The Boschfontein arrived on April 25, 1946 in the Harbor of Amsterdam. My step father had to go on many more trips to Indonesia to pick up more repatriates.

And this is where my story about following my step father's footsteps end.
I love you Dad and I hope your last journey was as good as all your journeys at sea. May you rest in Peace.

All my years;

I live in a world; I've made for myself
Years have taught me, no need for wealth,
The basic needs of life is Love
On that you build, far and above,
Necessities yes, but you work for these
The comfort of a home makes you proud and pleased.
As years pass, contentment you find
A family entwined, understanding and kind,
Nothing in the world is free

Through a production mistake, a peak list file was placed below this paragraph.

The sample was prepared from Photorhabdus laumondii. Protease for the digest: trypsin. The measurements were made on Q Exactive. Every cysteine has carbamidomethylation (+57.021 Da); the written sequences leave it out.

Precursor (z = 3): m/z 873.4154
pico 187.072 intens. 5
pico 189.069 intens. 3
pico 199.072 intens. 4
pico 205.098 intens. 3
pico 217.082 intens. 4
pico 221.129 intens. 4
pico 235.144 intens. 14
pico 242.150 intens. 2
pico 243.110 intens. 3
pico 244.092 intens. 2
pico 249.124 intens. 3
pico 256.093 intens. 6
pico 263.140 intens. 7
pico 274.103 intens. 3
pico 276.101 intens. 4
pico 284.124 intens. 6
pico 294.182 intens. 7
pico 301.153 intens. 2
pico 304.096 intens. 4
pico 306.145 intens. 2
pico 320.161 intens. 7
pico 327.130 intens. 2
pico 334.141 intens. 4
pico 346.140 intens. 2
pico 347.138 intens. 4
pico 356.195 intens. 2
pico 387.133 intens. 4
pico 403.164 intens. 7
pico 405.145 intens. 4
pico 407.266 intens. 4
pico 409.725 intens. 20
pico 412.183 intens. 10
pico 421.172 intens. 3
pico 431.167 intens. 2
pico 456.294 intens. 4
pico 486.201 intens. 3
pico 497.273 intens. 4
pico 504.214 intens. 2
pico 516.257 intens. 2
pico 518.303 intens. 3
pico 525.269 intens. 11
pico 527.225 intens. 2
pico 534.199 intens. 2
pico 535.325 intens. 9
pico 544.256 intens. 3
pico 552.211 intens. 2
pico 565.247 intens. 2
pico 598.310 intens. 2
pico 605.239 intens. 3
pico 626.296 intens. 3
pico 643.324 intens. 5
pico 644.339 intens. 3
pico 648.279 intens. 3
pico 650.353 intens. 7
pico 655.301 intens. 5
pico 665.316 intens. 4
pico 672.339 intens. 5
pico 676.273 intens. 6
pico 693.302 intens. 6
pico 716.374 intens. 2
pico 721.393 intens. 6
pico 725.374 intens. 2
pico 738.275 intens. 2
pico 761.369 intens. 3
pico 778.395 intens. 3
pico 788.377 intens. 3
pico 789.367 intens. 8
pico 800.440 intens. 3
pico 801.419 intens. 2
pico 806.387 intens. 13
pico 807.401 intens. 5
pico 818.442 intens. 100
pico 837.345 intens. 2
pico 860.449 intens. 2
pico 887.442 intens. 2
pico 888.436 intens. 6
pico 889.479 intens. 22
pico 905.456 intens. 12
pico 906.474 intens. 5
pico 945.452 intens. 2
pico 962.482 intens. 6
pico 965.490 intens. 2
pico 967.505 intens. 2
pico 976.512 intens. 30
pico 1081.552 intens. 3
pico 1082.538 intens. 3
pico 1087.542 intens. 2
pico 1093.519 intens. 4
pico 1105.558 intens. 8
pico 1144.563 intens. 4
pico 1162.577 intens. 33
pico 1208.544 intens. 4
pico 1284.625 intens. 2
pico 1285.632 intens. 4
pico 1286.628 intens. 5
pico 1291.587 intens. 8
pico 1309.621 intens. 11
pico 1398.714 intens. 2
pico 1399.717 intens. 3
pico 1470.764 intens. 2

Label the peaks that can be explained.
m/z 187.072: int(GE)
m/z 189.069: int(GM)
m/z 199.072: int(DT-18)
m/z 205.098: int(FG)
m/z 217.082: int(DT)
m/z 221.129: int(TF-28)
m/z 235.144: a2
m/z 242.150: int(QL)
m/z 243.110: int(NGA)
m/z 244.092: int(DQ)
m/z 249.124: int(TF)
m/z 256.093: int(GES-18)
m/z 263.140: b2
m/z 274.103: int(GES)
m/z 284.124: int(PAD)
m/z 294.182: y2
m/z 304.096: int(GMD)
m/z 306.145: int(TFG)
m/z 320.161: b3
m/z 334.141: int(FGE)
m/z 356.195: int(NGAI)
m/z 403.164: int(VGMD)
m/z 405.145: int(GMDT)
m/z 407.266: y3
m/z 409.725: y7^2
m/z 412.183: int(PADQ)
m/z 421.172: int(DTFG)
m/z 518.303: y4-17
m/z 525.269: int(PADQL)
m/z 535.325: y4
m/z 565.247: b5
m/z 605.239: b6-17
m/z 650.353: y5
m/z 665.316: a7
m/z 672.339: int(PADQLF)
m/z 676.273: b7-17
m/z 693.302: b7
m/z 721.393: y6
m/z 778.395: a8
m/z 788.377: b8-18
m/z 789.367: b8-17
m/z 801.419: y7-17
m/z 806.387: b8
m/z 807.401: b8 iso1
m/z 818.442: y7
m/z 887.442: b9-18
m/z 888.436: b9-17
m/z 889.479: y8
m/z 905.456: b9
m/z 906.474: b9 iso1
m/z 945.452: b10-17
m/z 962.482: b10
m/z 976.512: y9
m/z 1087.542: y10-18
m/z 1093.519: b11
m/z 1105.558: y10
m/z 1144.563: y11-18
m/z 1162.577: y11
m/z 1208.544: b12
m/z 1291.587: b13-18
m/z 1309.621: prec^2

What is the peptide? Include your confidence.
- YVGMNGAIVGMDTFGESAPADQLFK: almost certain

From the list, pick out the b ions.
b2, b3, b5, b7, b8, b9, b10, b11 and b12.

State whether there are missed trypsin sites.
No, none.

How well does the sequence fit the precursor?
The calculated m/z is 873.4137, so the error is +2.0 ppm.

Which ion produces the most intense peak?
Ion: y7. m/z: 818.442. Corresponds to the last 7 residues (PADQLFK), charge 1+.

But Love and understanding, it can be!
For money is a cold and calculating thing
If you allow it to control,
No piece of mind, is a dreadful thing
Take heart and mind contentment and peace
You will find, will be your release.

A beautiful poem by Win Rainer.

Monday, January 23, 2012

Part VI, Following my father's footsteps.

June 8, 1945 the Boschfontein with their crew left the harbor of Manila. They had unloaded their "Goods" for this city so in need. They left this city with so much sadness in their heart, and were wondering if it would ever end. So much destruction, how can mankind destroy so much beauty.What is this all fore?? OIL??? GREED??? It makes no sense!
It was June 8, 1945 and my step father told me that was the first time on the ship he was really scared.He had not been home for so long,how was Holland doing? They had heard there was Peace now in Europe. The Germans had lost the war. How much longer did they had to fight the Japanese? There were rumors that the Japanese were losing. The Japanese would fight to the last man standing, for their emperor Hirohito of Japan.